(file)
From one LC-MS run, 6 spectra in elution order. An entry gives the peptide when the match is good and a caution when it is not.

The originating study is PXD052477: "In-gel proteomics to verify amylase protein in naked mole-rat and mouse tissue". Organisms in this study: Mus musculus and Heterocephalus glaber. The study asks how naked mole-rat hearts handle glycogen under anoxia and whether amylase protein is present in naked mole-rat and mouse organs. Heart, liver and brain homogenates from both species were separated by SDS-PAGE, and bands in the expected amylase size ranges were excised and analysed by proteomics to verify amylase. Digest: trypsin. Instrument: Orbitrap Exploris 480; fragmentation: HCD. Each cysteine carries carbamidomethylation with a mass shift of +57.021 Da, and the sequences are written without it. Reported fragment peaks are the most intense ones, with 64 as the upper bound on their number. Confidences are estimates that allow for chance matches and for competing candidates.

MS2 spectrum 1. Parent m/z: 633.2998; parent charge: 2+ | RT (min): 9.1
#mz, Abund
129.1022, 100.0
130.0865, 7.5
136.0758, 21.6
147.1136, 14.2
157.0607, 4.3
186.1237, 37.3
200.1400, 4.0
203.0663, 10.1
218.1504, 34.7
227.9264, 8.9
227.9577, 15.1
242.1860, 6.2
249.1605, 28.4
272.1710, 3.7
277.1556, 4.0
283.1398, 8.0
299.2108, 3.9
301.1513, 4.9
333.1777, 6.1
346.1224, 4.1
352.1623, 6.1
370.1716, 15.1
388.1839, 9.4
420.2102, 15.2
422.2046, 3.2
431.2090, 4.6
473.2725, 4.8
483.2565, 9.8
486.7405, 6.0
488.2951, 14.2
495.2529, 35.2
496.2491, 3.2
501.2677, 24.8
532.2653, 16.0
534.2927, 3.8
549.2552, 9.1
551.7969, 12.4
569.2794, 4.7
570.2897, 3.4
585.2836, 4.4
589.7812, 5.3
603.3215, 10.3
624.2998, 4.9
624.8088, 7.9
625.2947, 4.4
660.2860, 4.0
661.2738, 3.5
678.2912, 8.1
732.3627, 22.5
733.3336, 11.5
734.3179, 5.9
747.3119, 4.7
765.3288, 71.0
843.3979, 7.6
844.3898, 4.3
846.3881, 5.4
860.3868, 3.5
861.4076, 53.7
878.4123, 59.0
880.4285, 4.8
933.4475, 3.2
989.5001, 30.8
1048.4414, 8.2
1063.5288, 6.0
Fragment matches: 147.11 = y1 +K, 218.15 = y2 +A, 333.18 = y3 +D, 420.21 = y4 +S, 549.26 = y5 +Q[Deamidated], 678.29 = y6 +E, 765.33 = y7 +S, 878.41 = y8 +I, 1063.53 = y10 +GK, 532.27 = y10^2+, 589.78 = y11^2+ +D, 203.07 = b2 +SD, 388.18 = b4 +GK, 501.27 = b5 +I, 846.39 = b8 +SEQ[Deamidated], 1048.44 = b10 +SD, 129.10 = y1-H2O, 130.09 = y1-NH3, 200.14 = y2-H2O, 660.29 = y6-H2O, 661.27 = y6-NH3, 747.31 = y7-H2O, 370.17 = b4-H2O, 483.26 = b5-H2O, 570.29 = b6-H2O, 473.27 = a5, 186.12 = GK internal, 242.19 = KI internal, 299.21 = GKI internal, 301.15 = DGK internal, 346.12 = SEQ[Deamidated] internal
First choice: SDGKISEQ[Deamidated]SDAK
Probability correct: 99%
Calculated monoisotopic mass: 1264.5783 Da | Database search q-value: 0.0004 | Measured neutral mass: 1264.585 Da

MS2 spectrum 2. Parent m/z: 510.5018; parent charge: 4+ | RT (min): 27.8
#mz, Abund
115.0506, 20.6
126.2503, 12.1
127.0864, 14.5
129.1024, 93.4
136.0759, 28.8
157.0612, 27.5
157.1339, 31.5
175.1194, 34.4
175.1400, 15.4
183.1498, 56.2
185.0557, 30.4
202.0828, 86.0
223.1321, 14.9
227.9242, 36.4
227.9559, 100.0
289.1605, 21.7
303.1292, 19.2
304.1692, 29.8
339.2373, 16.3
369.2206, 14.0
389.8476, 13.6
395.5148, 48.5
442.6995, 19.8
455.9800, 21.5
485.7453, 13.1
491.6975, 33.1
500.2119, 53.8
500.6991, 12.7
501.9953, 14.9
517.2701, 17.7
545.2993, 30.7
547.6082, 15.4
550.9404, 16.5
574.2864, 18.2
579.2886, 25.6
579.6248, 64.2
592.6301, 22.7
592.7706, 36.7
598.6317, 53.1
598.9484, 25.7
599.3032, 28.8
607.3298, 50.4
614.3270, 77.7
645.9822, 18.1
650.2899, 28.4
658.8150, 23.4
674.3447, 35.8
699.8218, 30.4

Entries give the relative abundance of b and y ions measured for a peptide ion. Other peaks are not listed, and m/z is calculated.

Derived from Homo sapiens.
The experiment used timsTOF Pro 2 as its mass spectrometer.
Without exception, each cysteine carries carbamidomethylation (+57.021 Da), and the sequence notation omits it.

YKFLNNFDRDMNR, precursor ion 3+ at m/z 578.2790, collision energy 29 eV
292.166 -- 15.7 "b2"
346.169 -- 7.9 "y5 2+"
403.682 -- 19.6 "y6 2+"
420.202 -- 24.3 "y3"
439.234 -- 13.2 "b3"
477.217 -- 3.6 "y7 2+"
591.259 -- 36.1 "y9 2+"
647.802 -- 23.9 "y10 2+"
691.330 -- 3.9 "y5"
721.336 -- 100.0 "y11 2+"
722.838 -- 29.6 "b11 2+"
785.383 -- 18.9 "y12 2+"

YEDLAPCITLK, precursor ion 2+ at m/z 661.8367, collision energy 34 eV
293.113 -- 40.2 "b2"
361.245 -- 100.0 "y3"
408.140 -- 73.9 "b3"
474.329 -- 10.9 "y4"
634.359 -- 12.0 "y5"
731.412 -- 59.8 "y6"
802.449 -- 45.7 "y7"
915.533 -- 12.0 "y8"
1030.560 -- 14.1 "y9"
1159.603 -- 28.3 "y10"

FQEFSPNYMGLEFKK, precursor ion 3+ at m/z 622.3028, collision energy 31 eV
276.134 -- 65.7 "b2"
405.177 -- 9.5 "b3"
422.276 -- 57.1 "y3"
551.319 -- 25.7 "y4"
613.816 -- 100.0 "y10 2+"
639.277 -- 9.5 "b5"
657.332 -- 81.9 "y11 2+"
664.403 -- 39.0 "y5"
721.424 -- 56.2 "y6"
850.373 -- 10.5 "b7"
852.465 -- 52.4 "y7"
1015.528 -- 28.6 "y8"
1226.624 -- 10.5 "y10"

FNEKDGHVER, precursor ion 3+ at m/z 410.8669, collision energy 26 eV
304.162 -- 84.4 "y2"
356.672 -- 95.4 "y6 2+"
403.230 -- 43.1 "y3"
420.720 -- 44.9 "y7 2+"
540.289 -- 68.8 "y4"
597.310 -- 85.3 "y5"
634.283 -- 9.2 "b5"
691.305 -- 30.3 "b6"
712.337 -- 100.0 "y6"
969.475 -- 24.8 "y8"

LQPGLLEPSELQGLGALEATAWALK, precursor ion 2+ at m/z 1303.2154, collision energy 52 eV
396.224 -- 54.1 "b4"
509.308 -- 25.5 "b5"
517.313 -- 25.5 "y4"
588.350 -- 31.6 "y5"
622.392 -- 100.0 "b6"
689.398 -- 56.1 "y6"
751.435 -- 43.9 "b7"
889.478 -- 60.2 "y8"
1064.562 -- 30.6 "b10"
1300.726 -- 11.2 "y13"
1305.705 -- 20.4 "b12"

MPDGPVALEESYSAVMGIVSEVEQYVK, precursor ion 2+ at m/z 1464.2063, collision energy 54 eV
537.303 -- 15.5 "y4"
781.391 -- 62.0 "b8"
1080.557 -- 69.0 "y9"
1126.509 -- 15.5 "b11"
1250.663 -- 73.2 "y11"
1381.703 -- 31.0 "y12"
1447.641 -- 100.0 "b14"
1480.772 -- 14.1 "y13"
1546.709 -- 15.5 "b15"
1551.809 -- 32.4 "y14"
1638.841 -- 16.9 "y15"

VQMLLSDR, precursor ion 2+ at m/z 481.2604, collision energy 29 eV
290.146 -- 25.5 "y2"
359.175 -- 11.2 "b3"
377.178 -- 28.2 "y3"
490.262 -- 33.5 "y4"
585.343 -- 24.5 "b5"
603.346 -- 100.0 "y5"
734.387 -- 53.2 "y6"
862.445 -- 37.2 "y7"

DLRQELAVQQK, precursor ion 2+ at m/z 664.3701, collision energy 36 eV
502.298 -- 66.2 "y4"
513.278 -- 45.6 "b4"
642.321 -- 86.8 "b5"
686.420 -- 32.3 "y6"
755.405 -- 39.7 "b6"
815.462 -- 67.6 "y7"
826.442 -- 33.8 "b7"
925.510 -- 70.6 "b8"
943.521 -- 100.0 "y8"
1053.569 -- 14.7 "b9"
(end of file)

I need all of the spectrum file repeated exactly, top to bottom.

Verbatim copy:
From one LC-MS run, 6 spectra in elution order. An entry gives the peptide when the match is good and a caution when it is not.

The originating study is PXD052477: "In-gel proteomics to verify amylase protein in naked mole-rat and mouse tissue". Organisms in this study: Mus musculus and Heterocephalus glaber. The study asks how naked mole-rat hearts handle glycogen under anoxia and whether amylase protein is present in naked mole-rat and mouse organs. Heart, liver and brain homogenates from both species were separated by SDS-PAGE, and bands in the expected amylase size ranges were excised and analysed by proteomics to verify amylase. Digest: trypsin. Instrument: Orbitrap Exploris 480; fragmentation: HCD. Each cysteine carries carbamidomethylation with a mass shift of +57.021 Da, and the sequences are written without it. Reported fragment peaks are the most intense ones, with 64 as the upper bound on their number. Confidences are estimates that allow for chance matches and for competing candidates.

MS2 spectrum 1. Parent m/z: 633.2998; parent charge: 2+ | RT (min): 9.1
#mz, Abund
129.1022, 100.0
130.0865, 7.5
136.0758, 21.6
147.1136, 14.2
157.0607, 4.3
186.1237, 37.3
200.1400, 4.0
203.0663, 10.1
218.1504, 34.7
227.9264, 8.9
227.9577, 15.1
242.1860, 6.2
249.1605, 28.4
272.1710, 3.7
277.1556, 4.0
283.1398, 8.0
299.2108, 3.9
301.1513, 4.9
333.1777, 6.1
346.1224, 4.1
352.1623, 6.1
370.1716, 15.1
388.1839, 9.4
420.2102, 15.2
422.2046, 3.2
431.2090, 4.6
473.2725, 4.8
483.2565, 9.8
486.7405, 6.0
488.2951, 14.2
495.2529, 35.2
496.2491, 3.2
501.2677, 24.8
532.2653, 16.0
534.2927, 3.8
549.2552, 9.1
551.7969, 12.4
569.2794, 4.7
570.2897, 3.4
585.2836, 4.4
589.7812, 5.3
603.3215, 10.3
624.2998, 4.9
624.8088, 7.9
625.2947, 4.4
660.2860, 4.0
661.2738, 3.5
678.2912, 8.1
732.3627, 22.5
733.3336, 11.5
734.3179, 5.9
747.3119, 4.7
765.3288, 71.0
843.3979, 7.6
844.3898, 4.3
846.3881, 5.4
860.3868, 3.5
861.4076, 53.7
878.4123, 59.0
880.4285, 4.8
933.4475, 3.2
989.5001, 30.8
1048.4414, 8.2
1063.5288, 6.0
Fragment matches: 147.11 = y1 +K, 218.15 = y2 +A, 333.18 = y3 +D, 420.21 = y4 +S, 549.26 = y5 +Q[Deamidated], 678.29 = y6 +E, 765.33 = y7 +S, 878.41 = y8 +I, 1063.53 = y10 +GK, 532.27 = y10^2+, 589.78 = y11^2+ +D, 203.07 = b2 +SD, 388.18 = b4 +GK, 501.27 = b5 +I, 846.39 = b8 +SEQ[Deamidated], 1048.44 = b10 +SD, 129.10 = y1-H2O, 130.09 = y1-NH3, 200.14 = y2-H2O, 660.29 = y6-H2O, 661.27 = y6-NH3, 747.31 = y7-H2O, 370.17 = b4-H2O, 483.26 = b5-H2O, 570.29 = b6-H2O, 473.27 = a5, 186.12 = GK internal, 242.19 = KI internal, 299.21 = GKI internal, 301.15 = DGK internal, 346.12 = SEQ[Deamidated] internal
First choice: SDGKISEQ[Deamidated]SDAK
Probability correct: 99%
Calculated monoisotopic mass: 1264.5783 Da | Database search q-value: 0.0004 | Measured neutral mass: 1264.585 Da

MS2 spectrum 2. Parent m/z: 510.5018; parent charge: 4+ | RT (min): 27.8
#mz, Abund
115.0506, 20.6
126.2503, 12.1
127.0864, 14.5
129.1024, 93.4
136.0759, 28.8
157.0612, 27.5
157.1339, 31.5
175.1194, 34.4
175.1400, 15.4
183.1498, 56.2
185.0557, 30.4
202.0828, 86.0
223.1321, 14.9
227.9242, 36.4
227.9559, 100.0
289.1605, 21.7
303.1292, 19.2
304.1692, 29.8
339.2373, 16.3
369.2206, 14.0
389.8476, 13.6
395.5148, 48.5
442.6995, 19.8
455.9800, 21.5
485.7453, 13.1
491.6975, 33.1
500.2119, 53.8
500.6991, 12.7
501.9953, 14.9
517.2701, 17.7
545.2993, 30.7
547.6082, 15.4
550.9404, 16.5
574.2864, 18.2
579.2886, 25.6
579.6248, 64.2
592.6301, 22.7
592.7706, 36.7
598.6317, 53.1
598.9484, 25.7
599.3032, 28.8
607.3298, 50.4
614.3270, 77.7
645.9822, 18.1
650.2899, 28.4
658.8150, 23.4
674.3447, 35.8
699.8218, 30.4

Entries give the relative abundance of b and y ions measured for a peptide ion. Other peaks are not listed, and m/z is calculated.

Derived from Homo sapiens.
The experiment used timsTOF Pro 2 as its mass spectrometer.
Without exception, each cysteine carries carbamidomethylation (+57.021 Da), and the sequence notation omits it.

YKFLNNFDRDMNR, precursor ion 3+ at m/z 578.2790, collision energy 29 eV
292.166 -- 15.7 "b2"
346.169 -- 7.9 "y5 2+"
403.682 -- 19.6 "y6 2+"
420.202 -- 24.3 "y3"
439.234 -- 13.2 "b3"
477.217 -- 3.6 "y7 2+"
591.259 -- 36.1 "y9 2+"
647.802 -- 23.9 "y10 2+"
691.330 -- 3.9 "y5"
721.336 -- 100.0 "y11 2+"
722.838 -- 29.6 "b11 2+"
785.383 -- 18.9 "y12 2+"

YEDLAPCITLK, precursor ion 2+ at m/z 661.8367, collision energy 34 eV
293.113 -- 40.2 "b2"
361.245 -- 100.0 "y3"
408.140 -- 73.9 "b3"
474.329 -- 10.9 "y4"
634.359 -- 12.0 "y5"
731.412 -- 59.8 "y6"
802.449 -- 45.7 "y7"
915.533 -- 12.0 "y8"
1030.560 -- 14.1 "y9"
1159.603 -- 28.3 "y10"

FQEFSPNYMGLEFKK, precursor ion 3+ at m/z 622.3028, collision energy 31 eV
276.134 -- 65.7 "b2"
405.177 -- 9.5 "b3"
422.276 -- 57.1 "y3"
551.319 -- 25.7 "y4"
613.816 -- 100.0 "y10 2+"
639.277 -- 9.5 "b5"
657.332 -- 81.9 "y11 2+"
664.403 -- 39.0 "y5"
721.424 -- 56.2 "y6"
850.373 -- 10.5 "b7"
852.465 -- 52.4 "y7"
1015.528 -- 28.6 "y8"
1226.624 -- 10.5 "y10"

FNEKDGHVER, precursor ion 3+ at m/z 410.8669, collision energy 26 eV
304.162 -- 84.4 "y2"
356.672 -- 95.4 "y6 2+"
403.230 -- 43.1 "y3"
420.720 -- 44.9 "y7 2+"
540.289 -- 68.8 "y4"
597.310 -- 85.3 "y5"
634.283 -- 9.2 "b5"
691.305 -- 30.3 "b6"
712.337 -- 100.0 "y6"
969.475 -- 24.8 "y8"

LQPGLLEPSELQGLGALEATAWALK, precursor ion 2+ at m/z 1303.2154, collision energy 52 eV
396.224 -- 54.1 "b4"
509.308 -- 25.5 "b5"
517.313 -- 25.5 "y4"
588.350 -- 31.6 "y5"
622.392 -- 100.0 "b6"
689.398 -- 56.1 "y6"
751.435 -- 43.9 "b7"
889.478 -- 60.2 "y8"
1064.562 -- 30.6 "b10"
1300.726 -- 11.2 "y13"
1305.705 -- 20.4 "b12"

MPDGPVALEESYSAVMGIVSEVEQYVK, precursor ion 2+ at m/z 1464.2063, collision energy 54 eV
537.303 -- 15.5 "y4"
781.391 -- 62.0 "b8"
1080.557 -- 69.0 "y9"
1126.509 -- 15.5 "b11"
1250.663 -- 73.2 "y11"
1381.703 -- 31.0 "y12"
1447.641 -- 100.0 "b14"
1480.772 -- 14.1 "y13"
1546.709 -- 15.5 "b15"
1551.809 -- 32.4 "y14"
1638.841 -- 16.9 "y15"

VQMLLSDR, precursor ion 2+ at m/z 481.2604, collision energy 29 eV
290.146 -- 25.5 "y2"
359.175 -- 11.2 "b3"
377.178 -- 28.2 "y3"
490.262 -- 33.5 "y4"
585.343 -- 24.5 "b5"
603.346 -- 100.0 "y5"
734.387 -- 53.2 "y6"
862.445 -- 37.2 "y7"

DLRQELAVQQK, precursor ion 2+ at m/z 664.3701, collision energy 36 eV
502.298 -- 66.2 "y4"
513.278 -- 45.6 "b4"
642.321 -- 86.8 "b5"
686.420 -- 32.3 "y6"
755.405 -- 39.7 "b6"
815.462 -- 67.6 "y7"
826.442 -- 33.8 "b7"
925.510 -- 70.6 "b8"
943.521 -- 100.0 "y8"
1053.569 -- 14.7 "b9"